Miguel Angel Lopez of Colombia, who crashed directly into a road sign on the first stage, is in third, 1:27 behind Roglic. Lopez is 1:39 ahead of fourth-place Australian Richie Porte.

TOUR DE FRANCE: Standings | TV, Stream Schedule | Stage By Stage

Stage 20 Time Trial Notable Start Times
10:46 a.m. ET — Sepp Kuss (USA)
11:08 — Richie Porte (AUS)
11:10 — Miguel Angel Lopez (COL)
11:12 — Tadej Pogacar (SLO)
11:14 — Primoz Roglic (SLO)

Even with a finishing first-category climb, the time trial distance of 22 miles makes it difficult for Pogacar to make up 57 seconds on Roglic. Pogacar beat Roglic in the national time trial championship in June — by nine seconds on a 9.7-mile course.

“Tomorrow it’s all on me,” Roglic said, according to Cyclingnews.com. “The team has done an amazing job, I have the [yellow] jersey, but we have all worked for it.”

Pogacar, at 21, is bidding to become the youngest Tour de France podium finisher since 1909, according to ProCyclingStats.com. Last year, he became the youngest podium finisher in any Grand Tour since 1974 by placing third at the Vuelta a Espana won by Roglic.

“If I’m on a good day, it’s a course that suits me well,” Pogacar said of the time trial. “If someone told me I’d be in this position before the Tour. I would never have believed them.”

The Slovenians from different teams owned this Tour while defending champion Egan Bernal of Colombia and the formerly dominant Ineos Grenadiers struggled and eventually abandoned on Wednesday.

One competition that all but wrapped up Friday was for the green jersey going to the Tour’s top sprinter.

Sam Bennett is in line to become the second Irishman to win that title after Sean Kelly, who did so four times in the 1980s.

Bennett goes into the weekend with a 55-point lead over Slovakian Peter Sagan, who won the title in each of his last seven Tours that he has finished, a record total.

With a maximum 70 points available for one sprinter left, Bennett would clinch the title by finishing eighth on Sunday and picking up a handful of intermediate sprint points.

MORE: Slovenia’s president is all about the Tour de France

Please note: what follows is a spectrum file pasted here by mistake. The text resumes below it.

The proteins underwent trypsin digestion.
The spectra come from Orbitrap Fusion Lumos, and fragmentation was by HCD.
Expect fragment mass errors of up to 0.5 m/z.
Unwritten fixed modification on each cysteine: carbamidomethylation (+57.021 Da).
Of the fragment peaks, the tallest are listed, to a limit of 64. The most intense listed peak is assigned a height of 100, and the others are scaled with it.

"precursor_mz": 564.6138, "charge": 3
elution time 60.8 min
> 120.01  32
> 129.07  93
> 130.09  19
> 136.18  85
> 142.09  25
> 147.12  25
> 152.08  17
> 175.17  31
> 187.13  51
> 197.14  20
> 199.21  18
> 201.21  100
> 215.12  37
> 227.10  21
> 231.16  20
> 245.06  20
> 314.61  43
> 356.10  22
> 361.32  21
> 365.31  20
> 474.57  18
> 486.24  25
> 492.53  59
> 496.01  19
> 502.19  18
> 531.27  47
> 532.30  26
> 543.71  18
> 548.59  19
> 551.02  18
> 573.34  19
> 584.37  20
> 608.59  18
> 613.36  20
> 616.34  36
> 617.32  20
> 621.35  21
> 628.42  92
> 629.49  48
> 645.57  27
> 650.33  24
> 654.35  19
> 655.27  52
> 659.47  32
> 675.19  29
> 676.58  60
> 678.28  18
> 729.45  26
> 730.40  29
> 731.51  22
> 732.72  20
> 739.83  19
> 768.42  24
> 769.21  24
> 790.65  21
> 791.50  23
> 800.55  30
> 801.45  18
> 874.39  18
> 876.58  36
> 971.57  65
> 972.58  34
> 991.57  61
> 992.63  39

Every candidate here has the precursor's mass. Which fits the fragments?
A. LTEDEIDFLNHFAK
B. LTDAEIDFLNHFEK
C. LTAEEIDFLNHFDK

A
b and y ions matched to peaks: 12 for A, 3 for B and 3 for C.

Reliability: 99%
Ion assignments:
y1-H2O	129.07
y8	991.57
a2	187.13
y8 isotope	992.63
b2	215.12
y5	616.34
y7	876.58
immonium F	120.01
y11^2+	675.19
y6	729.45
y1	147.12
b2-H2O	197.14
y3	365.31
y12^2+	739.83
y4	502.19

OlympicTalk is on Apple News. Favorite us!

2020 Tour de France standings

1 Comment

2020 Tour de France standings for the yellow jersey, green jersey, white jersey and polka-dot jersey through stage 18 of 21 …

Overall (Yellow Jersey)
1. Primoz Roglic (SLO) — 83:29:41
2. Tadej Pogacar (SLO) — +:57
3. Miguel Angel Lopez (COL) — +1:27
4. Richie Porte (AUS) — +3:06
5. Mikel Landa (ESP) — +3:28
6. Enric Mas (ESP) — +4:19
7. Adam Yates (GBR) — +5:55
8. Rigoberto Uran (COL) — +6:05
9. Tom Dumoulin (NED) — +7:24
10. Alejandro Valverde (ESP) — +12:12
13. Richard Carapaz (ECU) — +17:48
15. Sepp Kuss (USA) — +35:54
17. Nairo Quintana (COL) — +57:49
30. Thibaut Pinot (FRA) — +1:56:21
36. Julian Alaphilippe (FRA) — +2:11:36
DNF. Egan Bernal (COL)

Sprinters (Green Jersey)
1. Sam Bennett (IRL) — 319 points
2. Peter Sagan (SVK) — 264
3. Matteo Trentin (ITA) — 250
4. Bryan Coquard (FRA) — 173
5. Caleb Ewan (AUS) — 158

Climbers (Polka-Dot Jersey)
1. Richard Carapaz (ECU) — 74 points
2. Tadej Pogacar (SLO) — 72
3. Primoz Roglic (SLO) — 67
4. Marc Hirschi (SUI) — 62
5. Miguel Angel Lopez (COL) — 51

Young Rider (White Jersey)
1. Tadej Pogacar (SLO) — 83:30:38
2. Enric Mas (ESP) — +3:22
3. Valentin Madouas (FRA) — +1:35:35
4. Dani Martinez (COL) — +1:51:32
5. Lennard Kamna (GER) — +2:10:21

OlympicTalk is on Apple News. Favorite us!

TOUR DE FRANCE: TV, Stream Schedule | Stage By Stage | Favorites, Predictions